Saint Martin of Tours
For a good deal of his life, Saint Martin of Tours was a soldier. We know that from his contemporary biographer in the fourth century and from modern scholarship. But more than anything in his biography one story has been most frequently depicted in paintings and literature: the story of Saint Martin and his cloak.
One day, the story goes, Martin the soldier was drawing close to the gates of Amiens, looking forward to relief from a strong driving wind and blowing snow. There, by the side of the road, was a poor and shivering beggar, protected only in a long shirt of light white cloth.
That night Martin saw the beggar in his dreams, still wrapped in half a cloak. But when the Saint looked more closely he recognized the beggar as Jesus, who, looking up at a choir of angels circling above, declared: "Here is Martin, the soldier who clothed me, and is yet to be baptized.” (Sulpicius, ch 2) Soon thereafter, Martin was baptized into the death and the resurrection of the Lord whom he had looked upon and loved.
How fitting it is that we celebrate the memorial of Saint Martin of Tours on Veterans’ day, as we remember those who have given their blood, their sweat, and often their lives in service to our country. They are the ones who have laid down their lives to preserve and protect the freedoms which we enjoy as a nation and as a people.
I was in Washington D.C. yesterday, and late in the morning I walked down to the World War II Memorial. There, among the lists of those veterans who had died for their country, was the name of a Catholic Priest, Father John P. Washington. Father Washington was born one of seven kids in Newark, New Jersey and was ordained for that Archdiocese from the Immaculate Conception Seminary at Seton Hall. After serving in several parishes, he became a military chaplain when Pearl Harbor was bombed and eventually joined three other chaplains, a Methodist, a Rabbi, and a Dutch Reformed minister on board the U.S. Transport ship Dorchester, as it prepared to deliver supplies to the troops in Europe. The four of them became good friends by all accounts and would come to be forever remembered as “the four chaplains.”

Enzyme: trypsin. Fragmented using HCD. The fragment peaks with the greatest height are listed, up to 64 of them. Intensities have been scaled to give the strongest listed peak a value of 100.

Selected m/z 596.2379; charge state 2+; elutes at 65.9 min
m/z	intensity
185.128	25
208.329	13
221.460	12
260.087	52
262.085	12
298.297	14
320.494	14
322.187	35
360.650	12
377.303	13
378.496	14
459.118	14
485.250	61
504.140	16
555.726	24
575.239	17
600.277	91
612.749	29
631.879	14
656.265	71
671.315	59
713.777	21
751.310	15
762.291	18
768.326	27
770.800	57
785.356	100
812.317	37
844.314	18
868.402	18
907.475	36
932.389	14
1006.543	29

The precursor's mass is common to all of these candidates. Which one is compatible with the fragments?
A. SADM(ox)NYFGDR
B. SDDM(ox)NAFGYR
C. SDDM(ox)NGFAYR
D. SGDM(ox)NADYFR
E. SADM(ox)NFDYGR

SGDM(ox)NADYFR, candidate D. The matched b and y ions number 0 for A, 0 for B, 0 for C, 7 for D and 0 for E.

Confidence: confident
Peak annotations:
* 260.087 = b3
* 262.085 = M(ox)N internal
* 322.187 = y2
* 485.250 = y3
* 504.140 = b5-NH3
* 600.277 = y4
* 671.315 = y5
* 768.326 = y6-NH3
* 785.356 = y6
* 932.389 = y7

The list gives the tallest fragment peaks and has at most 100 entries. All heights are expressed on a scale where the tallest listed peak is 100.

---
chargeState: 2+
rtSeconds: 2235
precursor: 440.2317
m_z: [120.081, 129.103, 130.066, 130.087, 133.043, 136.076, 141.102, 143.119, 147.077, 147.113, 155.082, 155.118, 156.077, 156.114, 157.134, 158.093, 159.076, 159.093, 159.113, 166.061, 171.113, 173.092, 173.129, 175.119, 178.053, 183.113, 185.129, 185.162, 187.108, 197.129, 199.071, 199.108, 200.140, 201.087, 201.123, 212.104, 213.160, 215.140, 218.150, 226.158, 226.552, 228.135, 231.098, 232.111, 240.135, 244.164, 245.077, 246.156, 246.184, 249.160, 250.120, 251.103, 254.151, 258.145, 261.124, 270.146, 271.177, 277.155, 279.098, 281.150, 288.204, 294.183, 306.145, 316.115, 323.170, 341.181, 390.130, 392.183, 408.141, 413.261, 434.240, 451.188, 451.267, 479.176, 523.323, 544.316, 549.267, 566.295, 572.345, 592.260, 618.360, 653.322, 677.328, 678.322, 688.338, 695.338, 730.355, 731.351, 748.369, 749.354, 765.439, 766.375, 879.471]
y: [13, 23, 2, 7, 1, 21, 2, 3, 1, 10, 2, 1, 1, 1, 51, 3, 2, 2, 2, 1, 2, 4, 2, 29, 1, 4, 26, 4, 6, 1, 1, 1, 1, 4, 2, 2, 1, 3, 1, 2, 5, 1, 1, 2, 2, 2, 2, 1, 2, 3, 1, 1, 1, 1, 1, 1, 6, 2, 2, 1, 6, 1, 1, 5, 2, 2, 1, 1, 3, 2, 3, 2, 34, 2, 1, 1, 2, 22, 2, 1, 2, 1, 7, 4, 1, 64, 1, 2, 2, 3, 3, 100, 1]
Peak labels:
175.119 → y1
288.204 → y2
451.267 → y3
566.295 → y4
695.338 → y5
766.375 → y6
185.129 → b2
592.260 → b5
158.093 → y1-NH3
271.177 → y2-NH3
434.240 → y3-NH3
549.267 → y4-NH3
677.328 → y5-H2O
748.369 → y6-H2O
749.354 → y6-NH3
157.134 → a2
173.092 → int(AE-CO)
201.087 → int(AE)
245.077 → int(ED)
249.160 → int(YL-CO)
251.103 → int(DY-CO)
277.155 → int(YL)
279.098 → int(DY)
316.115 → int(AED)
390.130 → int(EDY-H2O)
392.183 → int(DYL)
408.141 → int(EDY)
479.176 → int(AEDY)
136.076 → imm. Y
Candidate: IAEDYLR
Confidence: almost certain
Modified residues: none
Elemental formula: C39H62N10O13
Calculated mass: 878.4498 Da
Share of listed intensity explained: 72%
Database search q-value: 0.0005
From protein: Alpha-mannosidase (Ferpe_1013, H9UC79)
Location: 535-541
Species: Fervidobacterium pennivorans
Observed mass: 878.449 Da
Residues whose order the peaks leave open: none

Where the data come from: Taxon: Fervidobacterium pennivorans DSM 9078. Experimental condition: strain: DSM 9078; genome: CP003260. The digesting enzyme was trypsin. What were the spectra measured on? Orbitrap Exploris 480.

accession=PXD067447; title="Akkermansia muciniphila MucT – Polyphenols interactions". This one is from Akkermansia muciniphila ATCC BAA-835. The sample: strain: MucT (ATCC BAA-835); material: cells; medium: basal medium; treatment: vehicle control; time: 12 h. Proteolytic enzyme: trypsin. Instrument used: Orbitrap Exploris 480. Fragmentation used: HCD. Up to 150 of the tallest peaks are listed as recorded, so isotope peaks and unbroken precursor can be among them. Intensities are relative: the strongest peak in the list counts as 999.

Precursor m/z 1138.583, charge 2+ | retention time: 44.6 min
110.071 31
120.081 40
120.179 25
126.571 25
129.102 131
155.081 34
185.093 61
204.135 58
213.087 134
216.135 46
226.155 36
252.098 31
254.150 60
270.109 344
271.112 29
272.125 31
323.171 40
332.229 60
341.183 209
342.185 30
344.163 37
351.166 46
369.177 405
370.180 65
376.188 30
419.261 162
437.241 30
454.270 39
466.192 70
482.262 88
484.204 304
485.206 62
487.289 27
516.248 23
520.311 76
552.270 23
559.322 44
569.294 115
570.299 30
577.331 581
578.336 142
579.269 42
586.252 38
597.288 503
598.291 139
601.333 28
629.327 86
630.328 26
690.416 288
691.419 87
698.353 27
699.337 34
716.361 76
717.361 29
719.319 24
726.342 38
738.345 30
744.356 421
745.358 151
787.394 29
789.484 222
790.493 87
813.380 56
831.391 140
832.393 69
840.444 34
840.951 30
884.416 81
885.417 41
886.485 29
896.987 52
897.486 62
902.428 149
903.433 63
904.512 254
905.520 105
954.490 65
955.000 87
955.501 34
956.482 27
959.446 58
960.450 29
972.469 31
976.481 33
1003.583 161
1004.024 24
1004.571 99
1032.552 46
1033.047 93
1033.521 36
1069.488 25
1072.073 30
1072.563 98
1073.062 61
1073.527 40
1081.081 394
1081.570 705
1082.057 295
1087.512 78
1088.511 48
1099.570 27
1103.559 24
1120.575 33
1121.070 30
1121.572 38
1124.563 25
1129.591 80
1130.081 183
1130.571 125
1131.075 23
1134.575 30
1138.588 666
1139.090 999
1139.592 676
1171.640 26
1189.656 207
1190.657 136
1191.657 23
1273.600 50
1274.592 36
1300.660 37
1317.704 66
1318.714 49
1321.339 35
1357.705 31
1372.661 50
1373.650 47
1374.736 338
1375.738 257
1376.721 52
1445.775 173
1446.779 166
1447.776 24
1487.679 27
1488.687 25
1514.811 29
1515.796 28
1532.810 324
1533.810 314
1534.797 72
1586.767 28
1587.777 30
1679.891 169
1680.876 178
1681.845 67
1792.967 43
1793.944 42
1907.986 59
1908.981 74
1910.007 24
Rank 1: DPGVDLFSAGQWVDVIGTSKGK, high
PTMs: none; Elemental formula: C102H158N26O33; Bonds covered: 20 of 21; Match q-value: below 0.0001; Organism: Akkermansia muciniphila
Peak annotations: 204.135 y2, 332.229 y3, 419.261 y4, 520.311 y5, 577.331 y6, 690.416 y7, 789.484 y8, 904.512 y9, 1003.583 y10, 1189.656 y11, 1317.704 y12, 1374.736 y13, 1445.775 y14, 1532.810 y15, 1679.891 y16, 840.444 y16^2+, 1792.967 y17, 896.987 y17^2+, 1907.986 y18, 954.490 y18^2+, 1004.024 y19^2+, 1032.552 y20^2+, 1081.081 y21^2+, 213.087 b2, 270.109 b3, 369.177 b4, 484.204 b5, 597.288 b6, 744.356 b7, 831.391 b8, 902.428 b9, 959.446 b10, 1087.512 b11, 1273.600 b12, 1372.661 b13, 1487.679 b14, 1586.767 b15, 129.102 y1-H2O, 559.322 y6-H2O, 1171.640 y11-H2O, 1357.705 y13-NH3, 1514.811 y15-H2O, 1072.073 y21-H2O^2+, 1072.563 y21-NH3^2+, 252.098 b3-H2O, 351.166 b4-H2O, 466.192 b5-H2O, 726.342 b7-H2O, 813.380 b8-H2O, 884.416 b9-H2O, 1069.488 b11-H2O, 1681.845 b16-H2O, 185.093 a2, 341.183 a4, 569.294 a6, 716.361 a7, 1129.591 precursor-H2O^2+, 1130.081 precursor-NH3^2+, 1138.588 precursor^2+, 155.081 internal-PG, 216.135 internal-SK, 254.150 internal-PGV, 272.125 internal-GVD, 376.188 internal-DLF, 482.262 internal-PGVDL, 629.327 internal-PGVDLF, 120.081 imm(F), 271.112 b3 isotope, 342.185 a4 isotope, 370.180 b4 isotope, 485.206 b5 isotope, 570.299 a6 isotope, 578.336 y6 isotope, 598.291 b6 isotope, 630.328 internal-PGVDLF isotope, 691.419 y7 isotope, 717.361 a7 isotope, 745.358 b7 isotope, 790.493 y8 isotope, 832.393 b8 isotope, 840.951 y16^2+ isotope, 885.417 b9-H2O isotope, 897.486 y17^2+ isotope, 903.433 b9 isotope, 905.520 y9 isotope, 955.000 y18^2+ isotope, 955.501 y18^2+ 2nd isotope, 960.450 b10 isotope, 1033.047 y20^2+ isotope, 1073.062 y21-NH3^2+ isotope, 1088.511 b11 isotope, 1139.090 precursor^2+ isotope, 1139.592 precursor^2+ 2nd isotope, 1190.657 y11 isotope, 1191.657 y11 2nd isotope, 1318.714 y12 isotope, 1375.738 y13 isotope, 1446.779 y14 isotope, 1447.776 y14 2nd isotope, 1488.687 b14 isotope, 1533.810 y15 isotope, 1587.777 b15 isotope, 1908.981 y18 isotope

Carrying close to a thousand men, the Dorchester was struck by a torpedo in the icy waters off Greenland in February of 1943. It sank in 27 minutes. In the chaotic minutes that followed the attack, six hundred and seventy two men lost their lives. The survivors would later recount how the four chaplains tended immediately to the wounded and consoled the frightened soldiers. As they passed out life jackets to those climbing into rafts, it soon became apparent that there were far from enough, so each chaplain removed his own life jacket and gave it to one of the younger soldiers.
As the ship went down, the four chaplains were seen leading the remaining sailors in prayer with their arms linked as a sign of their faith.
May we learn from Father Washington and his companions and from Saint Martin of Tours, that when we encounter Christ, as the beggar by the road or the sailor about to die or anyone in need, we are called to take off our coat and to give it away.